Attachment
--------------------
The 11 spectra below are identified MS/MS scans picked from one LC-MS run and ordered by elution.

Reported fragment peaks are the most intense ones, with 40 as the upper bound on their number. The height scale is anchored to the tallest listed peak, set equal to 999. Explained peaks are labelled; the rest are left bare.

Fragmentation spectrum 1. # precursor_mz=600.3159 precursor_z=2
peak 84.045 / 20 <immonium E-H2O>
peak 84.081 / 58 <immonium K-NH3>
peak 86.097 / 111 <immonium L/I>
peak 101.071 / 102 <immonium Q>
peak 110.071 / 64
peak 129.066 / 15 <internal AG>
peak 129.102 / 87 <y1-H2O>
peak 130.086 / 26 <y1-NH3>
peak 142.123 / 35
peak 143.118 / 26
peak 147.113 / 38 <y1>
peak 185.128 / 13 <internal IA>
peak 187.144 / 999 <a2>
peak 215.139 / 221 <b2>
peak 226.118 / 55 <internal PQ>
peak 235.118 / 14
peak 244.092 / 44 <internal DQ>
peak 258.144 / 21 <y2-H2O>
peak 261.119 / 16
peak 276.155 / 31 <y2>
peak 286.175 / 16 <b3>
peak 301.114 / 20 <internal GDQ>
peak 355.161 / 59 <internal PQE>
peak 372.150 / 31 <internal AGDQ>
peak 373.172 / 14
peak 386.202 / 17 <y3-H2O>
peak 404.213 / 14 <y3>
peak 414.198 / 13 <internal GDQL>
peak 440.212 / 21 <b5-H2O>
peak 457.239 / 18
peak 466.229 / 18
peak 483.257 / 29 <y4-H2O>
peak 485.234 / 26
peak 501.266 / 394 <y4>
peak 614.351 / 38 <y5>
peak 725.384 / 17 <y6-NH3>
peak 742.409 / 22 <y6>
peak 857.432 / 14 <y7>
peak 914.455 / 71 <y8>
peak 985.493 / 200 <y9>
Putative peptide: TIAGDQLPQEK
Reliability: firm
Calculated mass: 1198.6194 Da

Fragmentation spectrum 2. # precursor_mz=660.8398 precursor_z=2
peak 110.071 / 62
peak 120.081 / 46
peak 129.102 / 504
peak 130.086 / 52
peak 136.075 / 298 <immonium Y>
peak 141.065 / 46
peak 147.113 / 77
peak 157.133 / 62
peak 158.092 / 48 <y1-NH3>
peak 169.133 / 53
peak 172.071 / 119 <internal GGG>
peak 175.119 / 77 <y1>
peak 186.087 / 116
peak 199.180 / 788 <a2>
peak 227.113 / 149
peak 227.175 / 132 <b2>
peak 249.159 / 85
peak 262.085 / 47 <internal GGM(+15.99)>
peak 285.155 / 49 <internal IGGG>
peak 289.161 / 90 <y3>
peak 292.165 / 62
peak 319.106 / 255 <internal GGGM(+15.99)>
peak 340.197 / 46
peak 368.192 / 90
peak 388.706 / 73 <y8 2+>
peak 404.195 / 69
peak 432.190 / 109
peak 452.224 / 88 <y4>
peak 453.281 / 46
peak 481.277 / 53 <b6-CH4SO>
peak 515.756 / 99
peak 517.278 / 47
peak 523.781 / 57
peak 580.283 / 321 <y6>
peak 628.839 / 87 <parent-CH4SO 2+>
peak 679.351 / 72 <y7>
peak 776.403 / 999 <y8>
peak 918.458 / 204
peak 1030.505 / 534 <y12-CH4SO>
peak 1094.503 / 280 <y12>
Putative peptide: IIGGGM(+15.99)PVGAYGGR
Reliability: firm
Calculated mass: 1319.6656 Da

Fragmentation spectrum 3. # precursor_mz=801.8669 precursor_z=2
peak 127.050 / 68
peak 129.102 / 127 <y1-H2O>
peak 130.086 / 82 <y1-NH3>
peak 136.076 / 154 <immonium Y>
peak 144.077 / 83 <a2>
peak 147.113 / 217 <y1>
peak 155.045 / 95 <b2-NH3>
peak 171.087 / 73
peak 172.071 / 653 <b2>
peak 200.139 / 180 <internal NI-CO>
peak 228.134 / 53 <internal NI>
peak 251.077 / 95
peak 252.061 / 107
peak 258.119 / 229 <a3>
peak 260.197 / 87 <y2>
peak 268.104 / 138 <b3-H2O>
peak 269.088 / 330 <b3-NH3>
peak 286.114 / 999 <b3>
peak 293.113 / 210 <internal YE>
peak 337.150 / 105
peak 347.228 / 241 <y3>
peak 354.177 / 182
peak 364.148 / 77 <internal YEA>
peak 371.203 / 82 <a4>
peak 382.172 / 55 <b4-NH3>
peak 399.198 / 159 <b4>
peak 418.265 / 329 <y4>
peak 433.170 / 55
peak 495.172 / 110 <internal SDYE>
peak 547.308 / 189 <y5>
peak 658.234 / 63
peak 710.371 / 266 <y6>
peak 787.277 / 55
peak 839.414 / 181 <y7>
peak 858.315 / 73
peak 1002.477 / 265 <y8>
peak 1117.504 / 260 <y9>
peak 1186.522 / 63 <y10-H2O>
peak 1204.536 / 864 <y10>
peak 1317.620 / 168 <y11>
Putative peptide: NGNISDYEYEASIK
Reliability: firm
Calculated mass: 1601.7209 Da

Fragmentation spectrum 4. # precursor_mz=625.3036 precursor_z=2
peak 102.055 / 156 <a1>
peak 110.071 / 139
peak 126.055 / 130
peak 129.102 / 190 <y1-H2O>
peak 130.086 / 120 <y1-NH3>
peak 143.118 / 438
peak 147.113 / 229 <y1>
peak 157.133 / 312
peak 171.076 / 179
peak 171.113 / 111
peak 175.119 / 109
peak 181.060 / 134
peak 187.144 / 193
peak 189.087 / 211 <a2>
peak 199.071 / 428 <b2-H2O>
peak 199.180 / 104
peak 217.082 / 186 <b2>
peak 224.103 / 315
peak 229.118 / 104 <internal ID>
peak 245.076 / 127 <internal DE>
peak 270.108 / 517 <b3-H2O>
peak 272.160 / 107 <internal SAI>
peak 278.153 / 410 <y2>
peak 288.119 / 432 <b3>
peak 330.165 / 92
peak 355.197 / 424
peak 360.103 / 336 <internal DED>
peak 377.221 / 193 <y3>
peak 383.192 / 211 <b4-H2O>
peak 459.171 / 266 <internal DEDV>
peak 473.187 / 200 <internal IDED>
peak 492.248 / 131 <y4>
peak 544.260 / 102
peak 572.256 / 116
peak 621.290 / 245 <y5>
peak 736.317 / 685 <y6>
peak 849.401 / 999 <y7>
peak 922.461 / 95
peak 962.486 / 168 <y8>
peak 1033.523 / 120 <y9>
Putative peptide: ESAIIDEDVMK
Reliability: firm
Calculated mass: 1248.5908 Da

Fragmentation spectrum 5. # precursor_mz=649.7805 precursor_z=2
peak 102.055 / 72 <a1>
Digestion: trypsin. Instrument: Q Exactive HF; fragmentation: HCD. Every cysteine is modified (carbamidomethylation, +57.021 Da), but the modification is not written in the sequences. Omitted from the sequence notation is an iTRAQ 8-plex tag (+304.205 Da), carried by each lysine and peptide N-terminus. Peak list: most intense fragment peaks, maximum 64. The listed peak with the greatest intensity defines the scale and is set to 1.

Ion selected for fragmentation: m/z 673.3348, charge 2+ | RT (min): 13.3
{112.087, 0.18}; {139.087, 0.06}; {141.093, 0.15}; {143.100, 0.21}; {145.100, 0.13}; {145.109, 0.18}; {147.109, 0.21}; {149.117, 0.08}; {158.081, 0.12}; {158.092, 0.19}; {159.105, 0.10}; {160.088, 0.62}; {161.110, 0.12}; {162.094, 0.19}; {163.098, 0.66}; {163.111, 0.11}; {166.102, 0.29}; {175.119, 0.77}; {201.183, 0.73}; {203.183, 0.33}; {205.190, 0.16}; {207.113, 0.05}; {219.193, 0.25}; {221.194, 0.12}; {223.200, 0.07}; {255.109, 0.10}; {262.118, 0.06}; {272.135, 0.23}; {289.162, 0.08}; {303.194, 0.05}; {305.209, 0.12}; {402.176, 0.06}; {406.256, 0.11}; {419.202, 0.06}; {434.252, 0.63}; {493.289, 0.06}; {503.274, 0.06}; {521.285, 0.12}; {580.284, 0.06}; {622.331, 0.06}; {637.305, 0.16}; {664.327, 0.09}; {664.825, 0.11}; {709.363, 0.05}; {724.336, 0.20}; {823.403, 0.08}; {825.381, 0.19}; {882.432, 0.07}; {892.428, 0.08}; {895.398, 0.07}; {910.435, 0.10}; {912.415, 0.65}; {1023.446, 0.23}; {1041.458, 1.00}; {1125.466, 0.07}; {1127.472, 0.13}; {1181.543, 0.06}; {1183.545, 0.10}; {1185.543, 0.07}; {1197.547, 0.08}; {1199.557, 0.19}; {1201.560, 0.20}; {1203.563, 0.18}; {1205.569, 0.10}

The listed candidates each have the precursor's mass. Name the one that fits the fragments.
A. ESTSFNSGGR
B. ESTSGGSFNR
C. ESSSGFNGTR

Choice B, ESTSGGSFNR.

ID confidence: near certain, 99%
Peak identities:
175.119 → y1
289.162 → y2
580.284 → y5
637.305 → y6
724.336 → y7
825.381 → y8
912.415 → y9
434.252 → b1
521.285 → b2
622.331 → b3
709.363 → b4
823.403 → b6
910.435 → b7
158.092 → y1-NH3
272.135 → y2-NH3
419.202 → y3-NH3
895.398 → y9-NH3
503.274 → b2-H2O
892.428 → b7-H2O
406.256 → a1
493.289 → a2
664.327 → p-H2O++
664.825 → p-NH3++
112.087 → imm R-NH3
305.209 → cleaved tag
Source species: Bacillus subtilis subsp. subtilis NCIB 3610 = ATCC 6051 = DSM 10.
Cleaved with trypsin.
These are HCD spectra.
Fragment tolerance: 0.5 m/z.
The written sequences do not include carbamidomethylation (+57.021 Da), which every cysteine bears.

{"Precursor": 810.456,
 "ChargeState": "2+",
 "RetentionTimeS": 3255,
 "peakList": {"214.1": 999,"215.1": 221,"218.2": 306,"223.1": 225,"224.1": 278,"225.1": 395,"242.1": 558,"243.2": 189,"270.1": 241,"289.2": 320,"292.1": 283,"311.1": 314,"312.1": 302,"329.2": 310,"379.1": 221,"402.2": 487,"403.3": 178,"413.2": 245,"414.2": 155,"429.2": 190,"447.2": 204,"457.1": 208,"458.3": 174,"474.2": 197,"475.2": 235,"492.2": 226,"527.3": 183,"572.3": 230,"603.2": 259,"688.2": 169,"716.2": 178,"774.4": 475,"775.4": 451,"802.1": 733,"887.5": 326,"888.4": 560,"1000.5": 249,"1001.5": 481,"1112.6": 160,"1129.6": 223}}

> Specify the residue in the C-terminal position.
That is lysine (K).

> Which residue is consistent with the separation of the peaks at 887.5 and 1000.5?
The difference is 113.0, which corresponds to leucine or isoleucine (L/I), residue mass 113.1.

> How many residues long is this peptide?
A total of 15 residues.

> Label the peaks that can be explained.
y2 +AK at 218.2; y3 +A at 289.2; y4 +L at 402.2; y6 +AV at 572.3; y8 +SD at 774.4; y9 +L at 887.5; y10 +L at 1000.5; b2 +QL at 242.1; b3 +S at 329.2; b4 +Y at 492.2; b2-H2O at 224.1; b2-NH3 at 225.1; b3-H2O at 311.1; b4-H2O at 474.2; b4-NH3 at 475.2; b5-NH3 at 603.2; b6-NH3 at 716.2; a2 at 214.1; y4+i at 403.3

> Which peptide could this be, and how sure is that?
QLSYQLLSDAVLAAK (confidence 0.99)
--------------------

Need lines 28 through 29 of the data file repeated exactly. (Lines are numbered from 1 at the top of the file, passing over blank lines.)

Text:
peak 373.172 / 14
peak 386.202 / 17 <y3-H2O>